Peril's bloggers in residence Allison Chan and Xia Cui share this extract from the 2016 Chinese Writers Festival...
The street outside is all Sunday morning stillness and Spring teases - blue skies and sun caressing buildings, trees, pavement.
After registration, eyeing off the milk candies with a rabbit printed-wrapping (how long has it been since I had one of these?), we are ushered in to begin the content-packed day.
The theatrette ("-ette" denoting the cosiness of the community space) which begins to fill up at 9.55am, is only filled by 10.15am. At which point, the Mayor of the City of Yarra opens the festival, welcoming international writers and representatives onto Wurundjeri land.
Following Roberto Colanzi's welcome, the Vice Chancellor of the Chinese Consulate presented similarly diplomatic remarks about friendship, cultural understanding, and fostering a mutual relationship of the arts between Australia and China.
At this point, the labour of translation was in full swing. Interpreters flank speakers at the podium, furiously scribbling notes and delivering translations in real time.
After all the official opening ceremony niceties, author Lei Tao took the stage to deliver a keynote speech in response to the question "In a globalised society, how should a writer position themselves?
Delivered in Chinese, Lei Tao's speech concerned the position of the writer as a social activist. In particular, he referred to the concepts of "justice and integrity"--citing the lives of classic Russian and Chinese authors as exemplary champions of these causes.
Lei Tao's language was couched in revolutionary terms, citing the Pen as a weapon in the fight for justice and integrity in the face of international security concerns, environmental disasters, and social disintegration.
Lei Tao's emphatic and impassioned keynote was then followed by a panel discussing literature in Western Mainland China. On the panel moderated by May Hu was Lei Tao, himself a writer from Western Mainland China, and Yan Tong.
The writer as a mythological Greek bard-hero type continued to be reinforced in the discussion.
This prompted live-tweeter and blogger in residence, Allison Chan, to consider the way in which the writer in valorised in the discussion.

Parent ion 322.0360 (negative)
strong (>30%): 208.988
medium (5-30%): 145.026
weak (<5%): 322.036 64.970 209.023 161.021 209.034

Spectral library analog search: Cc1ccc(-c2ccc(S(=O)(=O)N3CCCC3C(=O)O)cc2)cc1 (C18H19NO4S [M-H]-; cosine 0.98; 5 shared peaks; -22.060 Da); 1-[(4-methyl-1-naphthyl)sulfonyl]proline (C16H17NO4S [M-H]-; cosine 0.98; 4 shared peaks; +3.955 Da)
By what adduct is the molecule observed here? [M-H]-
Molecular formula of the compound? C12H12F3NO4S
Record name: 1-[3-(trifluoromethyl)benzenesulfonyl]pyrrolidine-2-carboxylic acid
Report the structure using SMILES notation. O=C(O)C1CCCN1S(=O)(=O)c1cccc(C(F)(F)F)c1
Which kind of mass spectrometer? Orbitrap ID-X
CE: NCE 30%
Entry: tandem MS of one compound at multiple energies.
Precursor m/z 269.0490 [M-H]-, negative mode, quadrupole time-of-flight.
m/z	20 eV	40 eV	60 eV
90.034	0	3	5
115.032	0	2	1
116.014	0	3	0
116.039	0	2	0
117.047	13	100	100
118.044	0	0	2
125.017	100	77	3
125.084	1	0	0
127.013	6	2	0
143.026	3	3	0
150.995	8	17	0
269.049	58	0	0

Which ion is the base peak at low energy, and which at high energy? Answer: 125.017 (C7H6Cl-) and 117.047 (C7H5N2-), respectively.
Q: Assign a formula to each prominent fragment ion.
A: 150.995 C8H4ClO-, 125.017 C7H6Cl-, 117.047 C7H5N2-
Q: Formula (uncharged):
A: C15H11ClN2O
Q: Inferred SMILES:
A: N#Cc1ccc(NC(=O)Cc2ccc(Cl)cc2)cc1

This extract was originally published by Peril magazine. You can read the full wrap-up of the Chinese Writers Festival on Storify.
About Allison Chan
Allison Chan is a Singaporean-born, Malaysian Chinese who studies Indonesian, has a rough understanding of Mandarin, and is spoken to in Cantonese by family members. Allison is a writer-at-large, completing her studies in Literature at Monash University. She is currently co-producing Peril’s upcoming podcast, Please Explain, which unpacks national conversations and the racial underbelly of Australian myth-making.
Allison Chan是一位新加坡出生的马来西亚华人，学过印尼语，略通普通话，与家人用广东话交流。作为一名左翼教授，国籍、种族和身份这类话题固然是Aliison Chan的关注点；而且，这也是她每日现实生活中无法避免的内容。除了在书店工作、在图书馆看书或倒在卧室地板上沉思之外，Allison将所有时间都用于在蒙纳什大学攻读文学。在本次作家节上，Allison担任驻会博主。
About Xia Cui
Living in Australia for over ten years, Xia has always been intrigued by the process of meaning negotiation among people from different sociocultural upbringings. How does miscommunication or a conflict occur, for example, get resolved, or not? She’s constantly seeking answers to questions like these through her roles including being a language teacher, translator/interpreter, academic and fitness professional. Xia is currently dedicated to developing immersion Chinese programs, and passionately working with her fitness clients every day towards their goals!
在澳洲生活的十余年间，崔峡所从事的职业有语言教师，翻译员，研究学者， 健身教练等等。在她工作生活的人际交往过程中，崔峡始终有着强烈兴趣并不 断探索的是，来自不同社会文化背景的人们是如何进行意义沟通的。误解甚至冲突是怎样产生，化解，又或不了了之？崔峡目前致力于开发沉浸式中文教学课程。与此同时，她每天都在充满热情的与自己的健身客户一起努力实现他们的健身目标